- Implementation barrier: This is another drawback that is worth considering. Position-based attribution model set up and execution can be quite complex. This also requires comprehensive data tracking, advanced analytics tools, and a solid understanding of how to assign and distribute credit to various touchpoints. As a result, this can pose a barrier for smaller businesses with limited resources.
So, is Position-based attribution right for your business ?
Now that you are aware of some of the advantages and disadvantages of position-based attribution, let’s determine together if this model is a suitable option for your business.
Position-based attribution is generally perfect for cases where your business offers lower value goods. Also if you are seeking a balanced perspective regarding your marketing activities. More specifically:
- Lower Value Goods: If your products are of lower value and don’t require customers too much consideration (such as household items like grocery or toiletries). Then, the position-based attribution model might be a suitable choice. In this case, the first and last touchpoints are inarguably the most important interactions to focus on. Other interactions in the middle of customer journey should also be considered. However, they will not have too much influence on the customer’s decision.
- Balanced Perspective Needed: If your business wants to maintain a balanced perspective that recognizes the importance of both the first and last touchpoint. But also not eglecting the middle interactions, the Position-based attribution model is a good choice. This is especially relevant if your business has a clear understanding of the customer journey. Also if you can pinpoint which marketing activities have the most and least influence on the customer’s behaviors.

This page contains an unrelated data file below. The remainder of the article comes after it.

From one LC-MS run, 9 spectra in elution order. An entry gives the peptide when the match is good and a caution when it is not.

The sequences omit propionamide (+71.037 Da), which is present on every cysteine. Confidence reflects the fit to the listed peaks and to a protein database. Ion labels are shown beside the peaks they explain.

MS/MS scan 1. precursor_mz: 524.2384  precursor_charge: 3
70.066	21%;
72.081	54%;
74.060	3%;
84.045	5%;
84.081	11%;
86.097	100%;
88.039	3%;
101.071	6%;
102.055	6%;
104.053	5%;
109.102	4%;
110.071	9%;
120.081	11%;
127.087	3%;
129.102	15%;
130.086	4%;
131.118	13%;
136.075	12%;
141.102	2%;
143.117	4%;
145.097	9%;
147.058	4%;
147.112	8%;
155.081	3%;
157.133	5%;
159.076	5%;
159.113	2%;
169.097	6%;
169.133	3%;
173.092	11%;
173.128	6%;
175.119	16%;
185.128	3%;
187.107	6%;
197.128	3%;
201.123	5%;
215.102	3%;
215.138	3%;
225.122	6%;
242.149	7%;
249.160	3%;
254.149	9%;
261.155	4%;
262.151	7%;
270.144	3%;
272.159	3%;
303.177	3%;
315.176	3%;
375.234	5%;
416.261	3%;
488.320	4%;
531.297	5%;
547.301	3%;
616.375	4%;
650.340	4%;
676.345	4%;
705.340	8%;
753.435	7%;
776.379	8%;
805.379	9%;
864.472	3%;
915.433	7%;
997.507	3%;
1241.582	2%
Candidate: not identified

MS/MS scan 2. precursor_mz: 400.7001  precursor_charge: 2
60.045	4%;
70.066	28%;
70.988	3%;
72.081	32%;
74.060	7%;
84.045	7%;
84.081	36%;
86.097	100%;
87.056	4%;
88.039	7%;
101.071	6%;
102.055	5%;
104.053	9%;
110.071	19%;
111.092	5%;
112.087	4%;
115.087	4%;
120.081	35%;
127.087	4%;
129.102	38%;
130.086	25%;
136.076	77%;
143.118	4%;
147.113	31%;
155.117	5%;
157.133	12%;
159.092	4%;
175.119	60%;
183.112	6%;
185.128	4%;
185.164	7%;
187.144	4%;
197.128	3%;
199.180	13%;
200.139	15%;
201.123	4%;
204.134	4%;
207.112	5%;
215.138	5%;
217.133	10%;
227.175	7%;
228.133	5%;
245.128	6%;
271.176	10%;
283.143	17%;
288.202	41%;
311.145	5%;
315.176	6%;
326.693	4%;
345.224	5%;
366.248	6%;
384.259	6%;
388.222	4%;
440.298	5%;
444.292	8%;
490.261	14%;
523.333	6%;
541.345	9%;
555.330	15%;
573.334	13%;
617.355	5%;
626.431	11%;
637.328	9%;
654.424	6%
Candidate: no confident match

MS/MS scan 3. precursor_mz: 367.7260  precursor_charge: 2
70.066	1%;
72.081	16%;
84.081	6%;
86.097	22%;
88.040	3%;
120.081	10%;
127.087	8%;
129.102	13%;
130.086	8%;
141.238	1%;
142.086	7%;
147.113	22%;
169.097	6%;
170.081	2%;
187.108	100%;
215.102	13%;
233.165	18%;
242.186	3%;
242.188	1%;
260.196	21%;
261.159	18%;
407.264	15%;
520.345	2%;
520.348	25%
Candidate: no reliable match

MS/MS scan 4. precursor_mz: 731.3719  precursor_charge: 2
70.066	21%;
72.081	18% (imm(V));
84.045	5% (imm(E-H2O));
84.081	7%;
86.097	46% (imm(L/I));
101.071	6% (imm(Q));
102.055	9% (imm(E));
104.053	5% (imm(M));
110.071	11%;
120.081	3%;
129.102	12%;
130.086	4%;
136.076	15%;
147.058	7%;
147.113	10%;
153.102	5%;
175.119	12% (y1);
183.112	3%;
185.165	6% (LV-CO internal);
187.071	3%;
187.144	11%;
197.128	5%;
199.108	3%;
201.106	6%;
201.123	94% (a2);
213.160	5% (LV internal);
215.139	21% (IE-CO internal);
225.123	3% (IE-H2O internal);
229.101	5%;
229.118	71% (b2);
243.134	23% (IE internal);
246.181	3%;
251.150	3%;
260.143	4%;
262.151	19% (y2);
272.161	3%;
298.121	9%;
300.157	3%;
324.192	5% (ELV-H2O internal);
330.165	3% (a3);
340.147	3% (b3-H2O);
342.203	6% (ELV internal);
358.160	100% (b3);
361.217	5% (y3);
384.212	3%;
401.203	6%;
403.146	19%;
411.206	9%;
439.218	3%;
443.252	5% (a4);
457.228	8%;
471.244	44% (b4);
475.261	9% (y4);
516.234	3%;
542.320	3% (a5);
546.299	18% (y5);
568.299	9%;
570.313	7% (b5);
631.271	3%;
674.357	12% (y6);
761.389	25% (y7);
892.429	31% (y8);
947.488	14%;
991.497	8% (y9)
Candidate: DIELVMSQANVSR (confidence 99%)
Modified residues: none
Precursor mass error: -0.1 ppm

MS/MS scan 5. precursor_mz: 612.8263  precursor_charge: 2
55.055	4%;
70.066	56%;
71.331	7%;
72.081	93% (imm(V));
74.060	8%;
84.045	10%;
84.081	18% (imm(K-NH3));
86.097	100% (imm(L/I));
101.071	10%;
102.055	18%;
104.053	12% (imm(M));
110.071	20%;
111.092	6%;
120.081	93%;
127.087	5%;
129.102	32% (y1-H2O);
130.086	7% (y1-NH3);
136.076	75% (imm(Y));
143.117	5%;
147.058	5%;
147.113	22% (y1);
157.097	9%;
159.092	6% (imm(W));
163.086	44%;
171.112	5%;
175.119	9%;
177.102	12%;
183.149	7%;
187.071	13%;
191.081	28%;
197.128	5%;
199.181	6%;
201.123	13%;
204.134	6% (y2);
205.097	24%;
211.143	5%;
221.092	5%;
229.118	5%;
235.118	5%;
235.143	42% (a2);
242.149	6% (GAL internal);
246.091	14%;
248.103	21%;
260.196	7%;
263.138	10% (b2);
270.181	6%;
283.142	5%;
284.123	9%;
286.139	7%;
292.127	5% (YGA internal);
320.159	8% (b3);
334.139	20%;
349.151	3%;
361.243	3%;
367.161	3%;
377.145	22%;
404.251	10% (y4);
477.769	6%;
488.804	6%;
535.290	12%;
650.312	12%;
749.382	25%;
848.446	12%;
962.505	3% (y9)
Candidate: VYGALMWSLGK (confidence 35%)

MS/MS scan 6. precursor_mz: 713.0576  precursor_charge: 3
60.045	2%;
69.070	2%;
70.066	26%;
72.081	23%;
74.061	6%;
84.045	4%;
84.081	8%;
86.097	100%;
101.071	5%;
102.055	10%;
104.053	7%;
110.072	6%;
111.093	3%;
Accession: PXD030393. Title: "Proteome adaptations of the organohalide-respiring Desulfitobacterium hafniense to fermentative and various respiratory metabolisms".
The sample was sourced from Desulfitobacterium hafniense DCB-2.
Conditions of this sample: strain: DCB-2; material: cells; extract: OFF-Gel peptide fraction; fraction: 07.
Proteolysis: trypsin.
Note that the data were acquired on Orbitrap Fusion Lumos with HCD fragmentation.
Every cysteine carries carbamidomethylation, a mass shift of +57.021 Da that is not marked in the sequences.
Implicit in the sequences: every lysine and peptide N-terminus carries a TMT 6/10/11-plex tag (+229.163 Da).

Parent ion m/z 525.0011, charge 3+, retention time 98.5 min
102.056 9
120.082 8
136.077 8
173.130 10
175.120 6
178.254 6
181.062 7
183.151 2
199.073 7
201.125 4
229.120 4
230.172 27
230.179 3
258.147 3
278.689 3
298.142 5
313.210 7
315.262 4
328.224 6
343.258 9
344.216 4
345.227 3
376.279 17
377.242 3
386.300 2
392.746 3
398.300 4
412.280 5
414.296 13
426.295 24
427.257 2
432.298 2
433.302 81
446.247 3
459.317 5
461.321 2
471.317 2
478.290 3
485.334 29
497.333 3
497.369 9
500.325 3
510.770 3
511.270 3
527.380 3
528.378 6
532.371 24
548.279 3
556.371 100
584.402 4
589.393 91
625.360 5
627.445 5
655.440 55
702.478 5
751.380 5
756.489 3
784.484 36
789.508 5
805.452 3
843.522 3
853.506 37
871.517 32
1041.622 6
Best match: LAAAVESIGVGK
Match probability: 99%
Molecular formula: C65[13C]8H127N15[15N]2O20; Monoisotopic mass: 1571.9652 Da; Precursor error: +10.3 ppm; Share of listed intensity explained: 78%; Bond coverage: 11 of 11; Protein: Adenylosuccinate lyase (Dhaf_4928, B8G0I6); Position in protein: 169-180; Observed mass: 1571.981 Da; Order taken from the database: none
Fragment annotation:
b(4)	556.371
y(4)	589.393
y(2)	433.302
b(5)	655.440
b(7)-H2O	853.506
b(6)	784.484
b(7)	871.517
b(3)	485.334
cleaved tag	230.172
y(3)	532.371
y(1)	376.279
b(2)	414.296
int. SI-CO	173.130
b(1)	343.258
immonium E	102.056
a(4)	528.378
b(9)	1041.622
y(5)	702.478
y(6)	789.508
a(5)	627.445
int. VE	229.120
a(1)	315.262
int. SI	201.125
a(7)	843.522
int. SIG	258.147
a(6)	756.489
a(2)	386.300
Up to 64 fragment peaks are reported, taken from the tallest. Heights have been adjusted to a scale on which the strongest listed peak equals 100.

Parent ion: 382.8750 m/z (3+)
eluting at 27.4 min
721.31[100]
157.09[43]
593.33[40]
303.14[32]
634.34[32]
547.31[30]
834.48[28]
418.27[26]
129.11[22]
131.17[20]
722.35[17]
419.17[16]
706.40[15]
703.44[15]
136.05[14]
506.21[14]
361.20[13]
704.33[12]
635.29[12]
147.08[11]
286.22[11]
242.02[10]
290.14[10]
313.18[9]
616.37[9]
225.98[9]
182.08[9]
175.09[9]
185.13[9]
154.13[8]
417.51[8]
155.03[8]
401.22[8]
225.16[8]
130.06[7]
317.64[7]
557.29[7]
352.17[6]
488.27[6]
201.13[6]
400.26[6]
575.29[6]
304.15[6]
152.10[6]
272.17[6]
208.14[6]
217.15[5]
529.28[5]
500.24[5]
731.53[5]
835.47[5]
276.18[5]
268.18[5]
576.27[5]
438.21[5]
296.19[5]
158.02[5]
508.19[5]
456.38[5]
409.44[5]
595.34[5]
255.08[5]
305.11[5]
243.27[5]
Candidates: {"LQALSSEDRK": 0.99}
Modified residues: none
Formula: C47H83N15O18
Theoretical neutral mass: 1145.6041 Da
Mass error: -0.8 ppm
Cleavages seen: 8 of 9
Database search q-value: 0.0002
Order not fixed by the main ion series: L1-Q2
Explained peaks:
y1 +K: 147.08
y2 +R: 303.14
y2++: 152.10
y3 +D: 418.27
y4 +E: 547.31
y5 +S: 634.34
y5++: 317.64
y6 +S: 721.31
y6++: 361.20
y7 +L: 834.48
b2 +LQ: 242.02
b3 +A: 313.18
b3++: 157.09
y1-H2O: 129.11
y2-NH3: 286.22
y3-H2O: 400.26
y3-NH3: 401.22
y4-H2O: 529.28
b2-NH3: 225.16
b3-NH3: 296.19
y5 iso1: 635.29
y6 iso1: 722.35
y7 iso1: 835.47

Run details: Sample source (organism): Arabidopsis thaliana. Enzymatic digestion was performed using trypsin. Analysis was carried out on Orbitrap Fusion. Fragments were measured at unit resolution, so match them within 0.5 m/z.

On the contrary, if your business offers high value goods and has a long, complex customer journey, position-based attribution doesn’t seem like such a good choice.
- High Value Goods: Higher value goods (technological appliances, real estate, etc.) usually require customers more time and consideration before purchase. Therefore, businesses must devote a significant amount of efforts to nurturing leads. This means that a Position-based attribution model will be unsuitable.
- Complex Customer Journey: Products with a highly complex customer journey (eg: medical cosmetics) are also not a very good fit for this model. While this model does take into account all of the touchpoints, the majority of credit goes the first and last interactions. As a result, it will significantly underestimate the influence of important middle touchpoints on the customer’s buying decision.
So, have you made a choice? Choosing the right attribution model for your business can be a challenging task. Not to mention, it can change depending on your analysis goals and desired outputs. Your customer journey and buying process can also greatly influence whether a model is the right fit for you.
That’s why we really suggest you explore different marketing attribution models before making your final decision. Also, don’t be afraid to explore different models and experiment with them. Only through thorough research and experiment will you find the best fit for your business!